1. cmoney

    Joined: Dec 1969


    Re: My reason

    About the same costs here. Can't wait to get rid of these monopolistic entities once and for all.

  1. testudo

    Joined: Dec 1969


    Re: stuck in the 60's

    Rather than allowing a roughly 30 year-old white male like myself to subscribe just to the four main networks, ESPN 1-24, Spike, Comedy Central, FX, and the two or three other channels that, all together, I'd spend 97% of my TV time watching -- and then get advertisers paying MORE to get on these channels

    Except you seem to miss an important point. The cable companies do NOT get advertising (well, very little of it). Most of the advertising goes through the network.

    Advertising is also paid based on ratings, not the number of TVs that could possibly get the show, but the number of TVs actually tuned into the show. The ratings for a commercial on Lifetime costs the same whether it is on your cable package or not, because you aren't watching it (although you apparently do, since you know what commercials are on the station).

    You also think the cable companies get to choose what channels they get to offer in the first place. This is not the case. The cable networks tell the cable companies what they can air. And they charge the networks to air those channels. For example, ESPN has the leverage to demand, say, $4 per customer from your cable company. However, that is under the demand that it appears on the main cable tier (such that all customers get it). If the cable people want to put it on a higher tier, ESPN will balk or demand, say, $8 per customer.

    Going along with that, some networks know they are more of an essential than a nice-to-have (think the big 4 and ESPN). This gives the network the ability to also get some other demands, such as "You can have ESPN for $4, but you need to also air ABCFamily, at a $1 per customer", which helps push other channels onto cable line-ups (this is very effective when a network/studio is starting another channel and trying to get it on various cable line-ups).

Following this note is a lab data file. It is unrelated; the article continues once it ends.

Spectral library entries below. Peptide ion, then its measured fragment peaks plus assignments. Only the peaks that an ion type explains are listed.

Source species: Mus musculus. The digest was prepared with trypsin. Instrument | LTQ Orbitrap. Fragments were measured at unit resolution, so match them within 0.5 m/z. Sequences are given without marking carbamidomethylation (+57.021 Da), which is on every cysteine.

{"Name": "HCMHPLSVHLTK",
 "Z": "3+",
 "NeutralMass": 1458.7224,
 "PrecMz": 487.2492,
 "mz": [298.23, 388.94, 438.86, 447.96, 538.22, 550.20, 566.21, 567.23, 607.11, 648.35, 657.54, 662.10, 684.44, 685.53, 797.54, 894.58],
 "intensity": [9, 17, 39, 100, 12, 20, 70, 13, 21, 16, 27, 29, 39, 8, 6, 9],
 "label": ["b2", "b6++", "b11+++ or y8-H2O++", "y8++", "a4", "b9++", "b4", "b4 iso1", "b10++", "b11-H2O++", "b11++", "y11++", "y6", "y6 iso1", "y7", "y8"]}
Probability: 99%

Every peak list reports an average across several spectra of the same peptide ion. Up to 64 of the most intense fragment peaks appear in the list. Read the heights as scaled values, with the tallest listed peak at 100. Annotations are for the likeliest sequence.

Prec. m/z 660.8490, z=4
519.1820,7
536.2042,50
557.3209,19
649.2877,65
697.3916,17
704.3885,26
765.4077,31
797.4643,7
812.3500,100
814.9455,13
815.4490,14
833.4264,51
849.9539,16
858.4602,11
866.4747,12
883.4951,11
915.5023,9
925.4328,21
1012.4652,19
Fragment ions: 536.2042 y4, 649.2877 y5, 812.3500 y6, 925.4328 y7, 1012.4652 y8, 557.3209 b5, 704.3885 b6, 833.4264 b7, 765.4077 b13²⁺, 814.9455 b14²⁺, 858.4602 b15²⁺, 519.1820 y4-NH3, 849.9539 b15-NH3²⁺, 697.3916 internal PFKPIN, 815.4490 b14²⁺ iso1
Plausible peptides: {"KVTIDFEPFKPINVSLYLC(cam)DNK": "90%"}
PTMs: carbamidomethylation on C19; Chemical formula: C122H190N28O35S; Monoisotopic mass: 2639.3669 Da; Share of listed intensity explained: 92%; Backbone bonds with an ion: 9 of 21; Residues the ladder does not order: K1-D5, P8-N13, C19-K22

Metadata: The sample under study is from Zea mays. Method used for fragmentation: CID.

So, in your little scenario, you're thinking "Hey, just give me the stations I want for the current price you pay the networks to show them." The problem is the networks will want more to air those channels on a piecemeal basis, so you may end up still paying the same amount. And then whine about that, so you'll want to download it all, commercial free, for very little cost. Which only works now because they know the majority still watch TV, not downloadable movies. The more video moves to the internet, the more it will either cost or include commercials (or both).

  1. testudo

    Joined: Dec 1969


    Verizon and TV

    Hey, Mr. Verizon, if TV is dead, why are you wasting your money providing TV services over FiOS?

  1. global.philosopher

    Joined: Dec 1969


    Have to earn it

    Earning it is easy. Simply agree not to bloat it with crappy software like they do with the Android handsets. Simple really!

  1. ionlyuseosx

    Joined: Dec 1969


    Verizon should have made the deal 3 yrs ago!

    Did Seidenberg wake up today with this idea about the Internet taking over our TV screens? Please. His comments are to throw cable competitors off track and to not piss off Google with the iPhone on Verizon launch in January (Pre-orders in December).

  1. bojangles

    Joined: Dec 1969


    I hear that.

    A friend of mine just signed up for television service because he wants to watch football games. Other than that one person, not a single one of the 50-60 twentysomethings I've asked actually pay for television service. Heck, the only reason I do is because Apple TV isn't compatible with SD television sets and I don't feel like spending a grand or more on three new TVs.

  1. facebook_Justin

    Via Facebook

    Joined: Sep 2010


    comment title

    That would be Ok, after Verizon ditches the CDMA c*** and goes LTE it would be nice to see them with an iPhone. But not a moment before.